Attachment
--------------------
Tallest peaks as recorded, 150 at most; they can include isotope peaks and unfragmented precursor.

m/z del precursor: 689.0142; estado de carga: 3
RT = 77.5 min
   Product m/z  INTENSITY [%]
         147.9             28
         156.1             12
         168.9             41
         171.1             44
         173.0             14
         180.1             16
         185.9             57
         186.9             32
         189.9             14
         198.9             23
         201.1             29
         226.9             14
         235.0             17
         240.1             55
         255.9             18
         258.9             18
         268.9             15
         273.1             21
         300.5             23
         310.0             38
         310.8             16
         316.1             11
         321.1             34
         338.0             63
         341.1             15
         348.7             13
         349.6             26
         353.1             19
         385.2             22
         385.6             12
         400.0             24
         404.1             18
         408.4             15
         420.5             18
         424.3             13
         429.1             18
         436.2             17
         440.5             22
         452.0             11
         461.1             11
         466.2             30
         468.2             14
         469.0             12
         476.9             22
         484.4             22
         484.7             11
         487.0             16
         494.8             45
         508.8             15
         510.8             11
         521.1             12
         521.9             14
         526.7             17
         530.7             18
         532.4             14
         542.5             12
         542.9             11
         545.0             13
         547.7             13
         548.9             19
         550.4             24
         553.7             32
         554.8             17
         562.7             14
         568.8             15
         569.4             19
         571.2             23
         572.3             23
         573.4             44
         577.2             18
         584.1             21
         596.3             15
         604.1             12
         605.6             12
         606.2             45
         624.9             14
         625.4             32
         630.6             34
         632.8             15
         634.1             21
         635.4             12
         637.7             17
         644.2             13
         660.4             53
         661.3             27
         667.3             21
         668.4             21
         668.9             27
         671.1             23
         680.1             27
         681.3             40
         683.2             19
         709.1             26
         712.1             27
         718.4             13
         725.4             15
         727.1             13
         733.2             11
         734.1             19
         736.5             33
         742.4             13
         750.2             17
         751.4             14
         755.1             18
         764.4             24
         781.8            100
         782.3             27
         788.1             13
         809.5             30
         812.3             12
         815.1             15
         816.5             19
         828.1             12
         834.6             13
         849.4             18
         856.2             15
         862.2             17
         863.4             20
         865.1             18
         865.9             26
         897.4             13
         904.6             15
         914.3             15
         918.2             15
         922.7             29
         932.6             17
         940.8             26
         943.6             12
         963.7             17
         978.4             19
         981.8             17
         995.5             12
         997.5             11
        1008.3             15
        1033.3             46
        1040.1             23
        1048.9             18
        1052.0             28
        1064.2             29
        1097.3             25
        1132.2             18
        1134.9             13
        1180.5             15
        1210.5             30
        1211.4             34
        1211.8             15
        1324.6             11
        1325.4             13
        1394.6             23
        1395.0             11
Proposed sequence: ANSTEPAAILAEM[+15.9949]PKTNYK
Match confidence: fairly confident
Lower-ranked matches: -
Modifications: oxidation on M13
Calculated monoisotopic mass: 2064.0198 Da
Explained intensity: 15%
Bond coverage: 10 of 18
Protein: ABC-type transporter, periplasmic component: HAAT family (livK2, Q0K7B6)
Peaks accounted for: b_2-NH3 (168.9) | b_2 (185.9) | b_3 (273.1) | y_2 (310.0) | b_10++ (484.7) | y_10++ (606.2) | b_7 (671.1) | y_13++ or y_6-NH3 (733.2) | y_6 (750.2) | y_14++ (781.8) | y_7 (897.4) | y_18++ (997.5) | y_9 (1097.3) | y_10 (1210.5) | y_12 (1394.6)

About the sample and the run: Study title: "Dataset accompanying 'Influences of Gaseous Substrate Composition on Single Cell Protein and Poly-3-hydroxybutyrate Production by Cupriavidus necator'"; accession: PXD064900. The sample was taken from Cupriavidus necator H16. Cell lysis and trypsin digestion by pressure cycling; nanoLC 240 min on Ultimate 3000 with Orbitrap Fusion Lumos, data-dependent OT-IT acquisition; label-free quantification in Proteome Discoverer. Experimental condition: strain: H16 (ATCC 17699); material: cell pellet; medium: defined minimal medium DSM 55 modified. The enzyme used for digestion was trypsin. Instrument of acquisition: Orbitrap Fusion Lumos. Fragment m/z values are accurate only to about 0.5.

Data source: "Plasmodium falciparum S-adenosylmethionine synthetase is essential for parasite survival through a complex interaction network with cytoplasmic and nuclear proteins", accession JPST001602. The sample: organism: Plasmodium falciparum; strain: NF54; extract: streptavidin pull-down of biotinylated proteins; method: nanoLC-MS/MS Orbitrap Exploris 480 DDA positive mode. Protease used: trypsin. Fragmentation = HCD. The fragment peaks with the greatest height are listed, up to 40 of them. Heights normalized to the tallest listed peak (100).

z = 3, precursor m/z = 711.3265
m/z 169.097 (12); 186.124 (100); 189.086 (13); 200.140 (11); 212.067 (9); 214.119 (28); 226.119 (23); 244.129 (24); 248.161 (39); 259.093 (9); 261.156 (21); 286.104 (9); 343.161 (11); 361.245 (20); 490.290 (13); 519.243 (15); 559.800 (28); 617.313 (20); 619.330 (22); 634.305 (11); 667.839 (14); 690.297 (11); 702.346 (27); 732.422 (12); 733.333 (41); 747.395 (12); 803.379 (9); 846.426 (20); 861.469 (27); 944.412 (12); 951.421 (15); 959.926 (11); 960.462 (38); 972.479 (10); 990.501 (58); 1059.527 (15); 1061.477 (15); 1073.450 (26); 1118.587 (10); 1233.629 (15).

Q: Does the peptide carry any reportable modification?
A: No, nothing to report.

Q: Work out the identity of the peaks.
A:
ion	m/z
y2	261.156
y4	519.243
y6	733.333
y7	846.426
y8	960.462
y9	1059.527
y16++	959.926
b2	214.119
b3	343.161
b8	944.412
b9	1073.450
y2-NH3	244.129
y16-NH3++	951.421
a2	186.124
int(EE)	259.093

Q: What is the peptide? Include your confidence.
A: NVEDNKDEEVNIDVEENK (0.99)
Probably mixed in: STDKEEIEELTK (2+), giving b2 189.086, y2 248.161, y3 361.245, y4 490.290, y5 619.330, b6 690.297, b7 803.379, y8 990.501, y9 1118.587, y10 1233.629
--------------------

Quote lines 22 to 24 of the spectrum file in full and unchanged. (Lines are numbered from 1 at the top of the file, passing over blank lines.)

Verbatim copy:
         273.1             21
         300.5             23
         310.0             38